“We’re gonna make you sing, Bart Simpson.” – Sherri
“Yeah, Bart Simpson, we’re gonna make you sing.” – Terri
When “Homer’s Odyssey” was first broadcast, and The Simpsons was considered just this side of Satanic cults by much of mainstream culture, one of the best things about it was the way it mocked success. People who did well in Springfield didn’t always deserve it, and even the ones who did were often portrayed as insufferable jackasses. The most glaring example of that is easily Flanders, who is a genuinely nice guy but who is also grotesquely inhuman in the way he is immune to the humdrum failures and humiliations of ordinary people.
Sherri and Terri, though much less prominent than Flanders, fill a similar role. They are goody two shoes; teacher’s pets who are plenty willing to abuse their favored status among the adults to torment Bart Simpson. They are proof that the kids who get good grades, do their homework on time, and never get detention can be just as mean and troublemaking as anyone else.
Just as bad, both they and their father, who’s one of Homer’s bosses at the nuclear plant, aren’t above using their favored status to shame and taunt people below them. In short, it isn’t enough for their family to be better, they have to rub it in. Society’s betters are just as bad as you are.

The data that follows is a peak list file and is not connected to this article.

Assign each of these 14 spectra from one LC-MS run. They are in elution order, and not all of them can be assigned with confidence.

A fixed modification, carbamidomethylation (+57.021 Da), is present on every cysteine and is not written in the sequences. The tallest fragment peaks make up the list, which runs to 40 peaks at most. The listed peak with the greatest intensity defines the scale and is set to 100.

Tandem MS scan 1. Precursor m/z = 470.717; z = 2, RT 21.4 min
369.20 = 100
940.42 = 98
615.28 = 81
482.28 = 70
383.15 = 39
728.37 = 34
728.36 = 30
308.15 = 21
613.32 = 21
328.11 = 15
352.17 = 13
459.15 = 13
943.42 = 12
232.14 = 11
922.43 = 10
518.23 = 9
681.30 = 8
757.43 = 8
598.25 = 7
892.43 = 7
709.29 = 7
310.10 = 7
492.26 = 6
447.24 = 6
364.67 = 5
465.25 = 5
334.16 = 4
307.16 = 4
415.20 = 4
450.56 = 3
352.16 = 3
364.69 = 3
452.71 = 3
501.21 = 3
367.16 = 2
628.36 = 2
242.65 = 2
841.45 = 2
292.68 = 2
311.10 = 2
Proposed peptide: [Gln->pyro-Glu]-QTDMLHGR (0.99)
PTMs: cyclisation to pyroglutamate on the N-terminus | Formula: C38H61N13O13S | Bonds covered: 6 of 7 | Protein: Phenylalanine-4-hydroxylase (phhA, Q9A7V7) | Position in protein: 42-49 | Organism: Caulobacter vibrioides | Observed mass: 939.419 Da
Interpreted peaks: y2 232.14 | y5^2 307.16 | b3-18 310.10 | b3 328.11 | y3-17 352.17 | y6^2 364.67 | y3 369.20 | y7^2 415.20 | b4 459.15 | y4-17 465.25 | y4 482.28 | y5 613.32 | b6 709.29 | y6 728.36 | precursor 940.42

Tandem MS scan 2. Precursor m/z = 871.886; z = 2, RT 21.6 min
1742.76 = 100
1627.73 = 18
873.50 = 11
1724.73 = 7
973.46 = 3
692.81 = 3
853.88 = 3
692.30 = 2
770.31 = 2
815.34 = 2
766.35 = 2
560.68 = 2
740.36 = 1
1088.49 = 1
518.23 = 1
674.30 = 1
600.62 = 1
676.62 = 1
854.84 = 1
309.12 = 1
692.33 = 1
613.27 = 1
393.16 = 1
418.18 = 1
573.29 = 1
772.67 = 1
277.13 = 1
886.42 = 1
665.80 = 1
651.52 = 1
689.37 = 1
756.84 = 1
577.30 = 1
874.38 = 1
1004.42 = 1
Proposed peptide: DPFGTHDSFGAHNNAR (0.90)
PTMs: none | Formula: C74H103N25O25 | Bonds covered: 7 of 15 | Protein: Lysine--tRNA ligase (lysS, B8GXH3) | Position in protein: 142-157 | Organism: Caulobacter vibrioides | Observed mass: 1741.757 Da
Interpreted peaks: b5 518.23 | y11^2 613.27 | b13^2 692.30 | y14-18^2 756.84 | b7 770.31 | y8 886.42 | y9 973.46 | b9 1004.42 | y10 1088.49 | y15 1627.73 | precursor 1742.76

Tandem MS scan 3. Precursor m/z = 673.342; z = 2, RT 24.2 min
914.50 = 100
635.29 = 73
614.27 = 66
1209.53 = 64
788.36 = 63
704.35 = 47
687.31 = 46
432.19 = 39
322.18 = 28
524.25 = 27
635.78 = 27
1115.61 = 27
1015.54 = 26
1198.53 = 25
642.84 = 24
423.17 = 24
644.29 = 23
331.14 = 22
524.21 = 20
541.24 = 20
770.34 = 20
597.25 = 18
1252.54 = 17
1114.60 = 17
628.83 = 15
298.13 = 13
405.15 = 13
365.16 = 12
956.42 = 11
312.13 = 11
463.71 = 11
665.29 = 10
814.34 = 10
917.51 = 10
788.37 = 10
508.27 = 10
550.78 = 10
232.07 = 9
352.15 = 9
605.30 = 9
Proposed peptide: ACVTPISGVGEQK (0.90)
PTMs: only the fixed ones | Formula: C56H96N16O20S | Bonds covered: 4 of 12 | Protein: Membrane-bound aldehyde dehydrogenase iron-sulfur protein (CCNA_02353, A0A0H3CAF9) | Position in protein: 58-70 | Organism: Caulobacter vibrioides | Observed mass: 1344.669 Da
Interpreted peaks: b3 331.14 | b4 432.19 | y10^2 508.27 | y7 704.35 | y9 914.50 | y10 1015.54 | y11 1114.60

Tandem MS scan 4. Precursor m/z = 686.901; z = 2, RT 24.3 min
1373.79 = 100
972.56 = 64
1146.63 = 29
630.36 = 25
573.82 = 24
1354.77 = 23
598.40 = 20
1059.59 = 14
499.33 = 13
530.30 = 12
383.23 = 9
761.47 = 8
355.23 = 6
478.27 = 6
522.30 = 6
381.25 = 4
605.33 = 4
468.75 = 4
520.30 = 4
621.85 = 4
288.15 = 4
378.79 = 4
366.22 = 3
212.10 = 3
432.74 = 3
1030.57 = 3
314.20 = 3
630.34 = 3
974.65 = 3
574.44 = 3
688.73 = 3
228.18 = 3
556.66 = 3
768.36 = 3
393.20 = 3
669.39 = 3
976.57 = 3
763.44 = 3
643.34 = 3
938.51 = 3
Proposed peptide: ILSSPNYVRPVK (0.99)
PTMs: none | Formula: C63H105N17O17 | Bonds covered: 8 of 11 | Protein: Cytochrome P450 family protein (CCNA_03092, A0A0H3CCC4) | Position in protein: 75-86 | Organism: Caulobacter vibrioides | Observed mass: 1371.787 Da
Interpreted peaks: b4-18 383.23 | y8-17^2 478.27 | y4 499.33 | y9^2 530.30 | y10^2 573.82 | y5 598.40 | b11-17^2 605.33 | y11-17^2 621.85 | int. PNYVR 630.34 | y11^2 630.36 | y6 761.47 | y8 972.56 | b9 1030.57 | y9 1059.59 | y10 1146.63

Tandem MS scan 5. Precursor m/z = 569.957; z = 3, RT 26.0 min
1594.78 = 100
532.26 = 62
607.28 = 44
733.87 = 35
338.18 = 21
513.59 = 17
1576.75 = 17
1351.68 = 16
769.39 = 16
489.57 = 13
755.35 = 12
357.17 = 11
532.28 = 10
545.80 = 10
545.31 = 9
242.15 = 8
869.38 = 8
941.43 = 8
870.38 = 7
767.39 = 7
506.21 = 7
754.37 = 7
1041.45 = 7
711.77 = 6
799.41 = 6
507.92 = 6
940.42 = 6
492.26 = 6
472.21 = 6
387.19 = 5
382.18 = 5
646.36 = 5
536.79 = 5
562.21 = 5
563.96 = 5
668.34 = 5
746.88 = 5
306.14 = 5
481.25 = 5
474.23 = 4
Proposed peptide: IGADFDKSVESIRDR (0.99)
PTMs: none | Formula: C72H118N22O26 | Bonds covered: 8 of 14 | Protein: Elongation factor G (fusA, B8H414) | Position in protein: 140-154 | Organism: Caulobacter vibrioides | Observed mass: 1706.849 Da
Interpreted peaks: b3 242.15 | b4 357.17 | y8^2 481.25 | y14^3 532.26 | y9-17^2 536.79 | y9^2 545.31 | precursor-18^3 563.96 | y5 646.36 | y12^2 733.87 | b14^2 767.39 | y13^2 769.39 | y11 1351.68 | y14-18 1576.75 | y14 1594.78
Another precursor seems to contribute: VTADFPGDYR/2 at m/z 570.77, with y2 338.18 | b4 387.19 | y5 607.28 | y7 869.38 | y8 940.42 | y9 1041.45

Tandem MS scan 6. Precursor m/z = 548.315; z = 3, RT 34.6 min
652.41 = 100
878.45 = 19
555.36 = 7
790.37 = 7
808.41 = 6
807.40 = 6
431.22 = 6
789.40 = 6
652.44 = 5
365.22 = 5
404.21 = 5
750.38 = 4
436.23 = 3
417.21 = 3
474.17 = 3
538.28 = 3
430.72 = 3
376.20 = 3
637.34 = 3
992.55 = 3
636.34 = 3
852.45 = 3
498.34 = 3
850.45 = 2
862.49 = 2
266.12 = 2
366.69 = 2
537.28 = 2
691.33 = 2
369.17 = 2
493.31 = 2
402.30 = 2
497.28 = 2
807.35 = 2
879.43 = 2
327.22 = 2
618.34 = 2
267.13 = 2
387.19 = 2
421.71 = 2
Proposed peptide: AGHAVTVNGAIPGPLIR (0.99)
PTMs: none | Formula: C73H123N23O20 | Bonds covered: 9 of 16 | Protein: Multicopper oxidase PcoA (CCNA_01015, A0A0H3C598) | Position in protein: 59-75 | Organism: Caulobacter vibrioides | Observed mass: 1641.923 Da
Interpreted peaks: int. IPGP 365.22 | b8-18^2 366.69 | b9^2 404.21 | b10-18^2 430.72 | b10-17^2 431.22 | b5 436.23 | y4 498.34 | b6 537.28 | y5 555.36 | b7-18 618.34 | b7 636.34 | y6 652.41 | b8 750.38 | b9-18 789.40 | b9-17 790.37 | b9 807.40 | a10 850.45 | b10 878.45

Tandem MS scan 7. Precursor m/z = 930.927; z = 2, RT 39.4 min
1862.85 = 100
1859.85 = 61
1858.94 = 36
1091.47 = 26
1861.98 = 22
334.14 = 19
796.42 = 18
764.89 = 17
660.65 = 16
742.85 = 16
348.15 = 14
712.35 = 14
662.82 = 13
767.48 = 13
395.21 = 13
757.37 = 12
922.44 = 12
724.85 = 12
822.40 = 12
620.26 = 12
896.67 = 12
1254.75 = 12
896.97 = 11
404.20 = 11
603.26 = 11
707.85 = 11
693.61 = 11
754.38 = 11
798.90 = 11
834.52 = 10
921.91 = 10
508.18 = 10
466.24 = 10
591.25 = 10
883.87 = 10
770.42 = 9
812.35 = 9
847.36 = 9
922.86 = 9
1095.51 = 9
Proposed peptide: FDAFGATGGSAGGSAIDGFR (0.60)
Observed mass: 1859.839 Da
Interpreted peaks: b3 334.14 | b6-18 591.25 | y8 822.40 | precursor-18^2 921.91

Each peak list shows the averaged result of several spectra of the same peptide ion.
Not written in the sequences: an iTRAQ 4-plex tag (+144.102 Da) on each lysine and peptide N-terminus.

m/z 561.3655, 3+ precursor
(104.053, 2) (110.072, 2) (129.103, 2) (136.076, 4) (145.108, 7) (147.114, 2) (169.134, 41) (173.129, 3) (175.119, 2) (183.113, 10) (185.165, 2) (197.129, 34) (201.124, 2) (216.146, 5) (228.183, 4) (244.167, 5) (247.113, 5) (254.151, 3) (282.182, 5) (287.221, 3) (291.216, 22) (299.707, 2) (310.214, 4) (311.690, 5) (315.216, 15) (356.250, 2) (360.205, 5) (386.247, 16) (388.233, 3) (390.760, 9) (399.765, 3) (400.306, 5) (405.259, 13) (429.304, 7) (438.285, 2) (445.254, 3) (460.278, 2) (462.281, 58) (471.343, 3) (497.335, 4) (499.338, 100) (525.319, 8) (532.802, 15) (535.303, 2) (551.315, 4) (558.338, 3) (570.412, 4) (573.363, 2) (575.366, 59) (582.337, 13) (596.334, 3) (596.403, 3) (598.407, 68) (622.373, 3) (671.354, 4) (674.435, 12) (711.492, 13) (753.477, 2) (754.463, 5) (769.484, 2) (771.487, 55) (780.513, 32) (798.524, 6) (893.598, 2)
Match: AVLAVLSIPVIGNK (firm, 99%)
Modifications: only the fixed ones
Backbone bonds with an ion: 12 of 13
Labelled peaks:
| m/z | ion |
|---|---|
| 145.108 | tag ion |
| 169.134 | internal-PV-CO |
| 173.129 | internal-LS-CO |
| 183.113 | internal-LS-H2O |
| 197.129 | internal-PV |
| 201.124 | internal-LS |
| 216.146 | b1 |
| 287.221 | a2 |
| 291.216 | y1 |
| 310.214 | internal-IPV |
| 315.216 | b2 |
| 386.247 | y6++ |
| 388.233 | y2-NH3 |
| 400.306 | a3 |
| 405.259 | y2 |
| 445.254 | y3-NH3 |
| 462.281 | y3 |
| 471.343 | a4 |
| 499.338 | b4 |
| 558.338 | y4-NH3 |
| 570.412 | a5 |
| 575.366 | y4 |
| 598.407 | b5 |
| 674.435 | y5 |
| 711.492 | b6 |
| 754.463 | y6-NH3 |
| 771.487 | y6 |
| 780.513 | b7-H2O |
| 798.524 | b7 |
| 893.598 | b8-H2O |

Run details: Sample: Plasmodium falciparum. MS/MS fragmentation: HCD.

Like Milk Duds, they’re poison on the inside.
This idea of universal mockery is one of the things that differentiates The Simpsons from regular comedy, then and now. Just having Homer crash his cart and get fired in front of his son is funny. But even in Season 1, that wasn’t enough. Homer and Bart losing is much better when we not only see other people looking down on them for their failure, but also the way that the people looking down on them are selfish jerks too.
From the time they deliberately misinform Bart about US history to when they narc on Milhouse’s secret birthday party all the way up to trying to make Moe sing the million dollar birthday fries song twice, Sherri and Terri enjoy picking on people who aren’t as competent and put together as they are. They have a mean streak, and they’re perfectly willing to exploit the fact that they’re twins to express it.
The twins enjoy the suffering and humiliation of others. Just like the rest of us.
Unlike Zombie Simpsons, which frequently has characters show up in a scene for no reason other than to spout some piece of hacktacular dialogue, The Simpsons made even very minor characters like Sherri and Terri into real people. It understood that even characters who only get a few lines can be recognizable people, and that no one is too minor to have some funny flaws.